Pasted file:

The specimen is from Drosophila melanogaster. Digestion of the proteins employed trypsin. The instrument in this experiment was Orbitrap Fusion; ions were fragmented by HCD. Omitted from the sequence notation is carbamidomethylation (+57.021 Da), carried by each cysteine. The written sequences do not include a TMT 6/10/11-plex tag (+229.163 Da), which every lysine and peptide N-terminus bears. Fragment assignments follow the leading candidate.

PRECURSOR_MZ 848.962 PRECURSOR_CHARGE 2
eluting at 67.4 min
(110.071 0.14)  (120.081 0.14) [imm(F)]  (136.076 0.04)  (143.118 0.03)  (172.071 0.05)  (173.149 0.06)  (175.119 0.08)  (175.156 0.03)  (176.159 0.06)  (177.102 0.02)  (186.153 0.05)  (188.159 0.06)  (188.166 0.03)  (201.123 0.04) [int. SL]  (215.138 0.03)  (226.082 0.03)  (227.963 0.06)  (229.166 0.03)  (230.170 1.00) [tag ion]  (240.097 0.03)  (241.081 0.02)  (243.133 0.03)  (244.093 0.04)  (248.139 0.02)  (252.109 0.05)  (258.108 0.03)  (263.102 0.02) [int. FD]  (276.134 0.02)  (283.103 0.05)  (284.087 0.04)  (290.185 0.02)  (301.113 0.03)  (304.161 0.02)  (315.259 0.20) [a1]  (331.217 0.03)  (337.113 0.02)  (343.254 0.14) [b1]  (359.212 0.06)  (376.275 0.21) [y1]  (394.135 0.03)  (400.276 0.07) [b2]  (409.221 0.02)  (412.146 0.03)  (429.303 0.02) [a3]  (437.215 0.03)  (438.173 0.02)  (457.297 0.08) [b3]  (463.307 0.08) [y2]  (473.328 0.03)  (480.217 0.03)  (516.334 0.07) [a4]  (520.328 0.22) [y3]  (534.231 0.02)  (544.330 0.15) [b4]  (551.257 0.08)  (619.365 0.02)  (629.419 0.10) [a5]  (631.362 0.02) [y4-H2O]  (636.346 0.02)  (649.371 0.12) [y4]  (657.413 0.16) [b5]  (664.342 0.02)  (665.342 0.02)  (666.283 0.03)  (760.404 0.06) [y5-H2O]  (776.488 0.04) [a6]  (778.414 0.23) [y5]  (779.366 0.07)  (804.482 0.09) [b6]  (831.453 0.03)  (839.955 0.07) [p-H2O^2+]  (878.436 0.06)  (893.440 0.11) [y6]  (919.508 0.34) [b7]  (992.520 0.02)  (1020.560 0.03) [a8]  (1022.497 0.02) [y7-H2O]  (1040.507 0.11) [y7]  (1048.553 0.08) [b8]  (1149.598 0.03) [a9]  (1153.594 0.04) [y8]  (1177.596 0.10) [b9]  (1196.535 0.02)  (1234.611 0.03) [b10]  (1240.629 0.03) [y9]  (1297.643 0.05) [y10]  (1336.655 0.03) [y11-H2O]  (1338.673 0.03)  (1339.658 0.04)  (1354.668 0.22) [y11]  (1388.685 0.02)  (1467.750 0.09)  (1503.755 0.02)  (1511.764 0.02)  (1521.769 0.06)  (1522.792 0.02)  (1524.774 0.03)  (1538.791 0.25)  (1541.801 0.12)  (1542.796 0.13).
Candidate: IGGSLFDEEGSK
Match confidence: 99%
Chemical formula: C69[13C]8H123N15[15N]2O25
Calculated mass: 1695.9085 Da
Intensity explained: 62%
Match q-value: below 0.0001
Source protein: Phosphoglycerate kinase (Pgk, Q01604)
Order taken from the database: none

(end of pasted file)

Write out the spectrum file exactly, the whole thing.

The specimen is from Drosophila melanogaster. Digestion of the proteins employed trypsin. The instrument in this experiment was Orbitrap Fusion; ions were fragmented by HCD. Omitted from the sequence notation is carbamidomethylation (+57.021 Da), carried by each cysteine. The written sequences do not include a TMT 6/10/11-plex tag (+229.163 Da), which every lysine and peptide N-terminus bears. Fragment assignments follow the leading candidate.

PRECURSOR_MZ 848.962 PRECURSOR_CHARGE 2
eluting at 67.4 min
(110.071 0.14)  (120.081 0.14) [imm(F)]  (136.076 0.04)  (143.118 0.03)  (172.071 0.05)  (173.149 0.06)  (175.119 0.08)  (175.156 0.03)  (176.159 0.06)  (177.102 0.02)  (186.153 0.05)  (188.159 0.06)  (188.166 0.03)  (201.123 0.04) [int. SL]  (215.138 0.03)  (226.082 0.03)  (227.963 0.06)  (229.166 0.03)  (230.170 1.00) [tag ion]  (240.097 0.03)  (241.081 0.02)  (243.133 0.03)  (244.093 0.04)  (248.139 0.02)  (252.109 0.05)  (258.108 0.03)  (263.102 0.02) [int. FD]  (276.134 0.02)  (283.103 0.05)  (284.087 0.04)  (290.185 0.02)  (301.113 0.03)  (304.161 0.02)  (315.259 0.20) [a1]  (331.217 0.03)  (337.113 0.02)  (343.254 0.14) [b1]  (359.212 0.06)  (376.275 0.21) [y1]  (394.135 0.03)  (400.276 0.07) [b2]  (409.221 0.02)  (412.146 0.03)  (429.303 0.02) [a3]  (437.215 0.03)  (438.173 0.02)  (457.297 0.08) [b3]  (463.307 0.08) [y2]  (473.328 0.03)  (480.217 0.03)  (516.334 0.07) [a4]  (520.328 0.22) [y3]  (534.231 0.02)  (544.330 0.15) [b4]  (551.257 0.08)  (619.365 0.02)  (629.419 0.10) [a5]  (631.362 0.02) [y4-H2O]  (636.346 0.02)  (649.371 0.12) [y4]  (657.413 0.16) [b5]  (664.342 0.02)  (665.342 0.02)  (666.283 0.03)  (760.404 0.06) [y5-H2O]  (776.488 0.04) [a6]  (778.414 0.23) [y5]  (779.366 0.07)  (804.482 0.09) [b6]  (831.453 0.03)  (839.955 0.07) [p-H2O^2+]  (878.436 0.06)  (893.440 0.11) [y6]  (919.508 0.34) [b7]  (992.520 0.02)  (1020.560 0.03) [a8]  (1022.497 0.02) [y7-H2O]  (1040.507 0.11) [y7]  (1048.553 0.08) [b8]  (1149.598 0.03) [a9]  (1153.594 0.04) [y8]  (1177.596 0.10) [b9]  (1196.535 0.02)  (1234.611 0.03) [b10]  (1240.629 0.03) [y9]  (1297.643 0.05) [y10]  (1336.655 0.03) [y11-H2O]  (1338.673 0.03)  (1339.658 0.04)  (1354.668 0.22) [y11]  (1388.685 0.02)  (1467.750 0.09)  (1503.755 0.02)  (1511.764 0.02)  (1521.769 0.06)  (1522.792 0.02)  (1524.774 0.03)  (1538.791 0.25)  (1541.801 0.12)  (1542.796 0.13).
Candidate: IGGSLFDEEGSK
Match confidence: 99%
Chemical formula: C69[13C]8H123N15[15N]2O25
Calculated mass: 1695.9085 Da
Intensity explained: 62%
Match q-value: below 0.0001
Source protein: Phosphoglycerate kinase (Pgk, Q01604)
Order taken from the database: none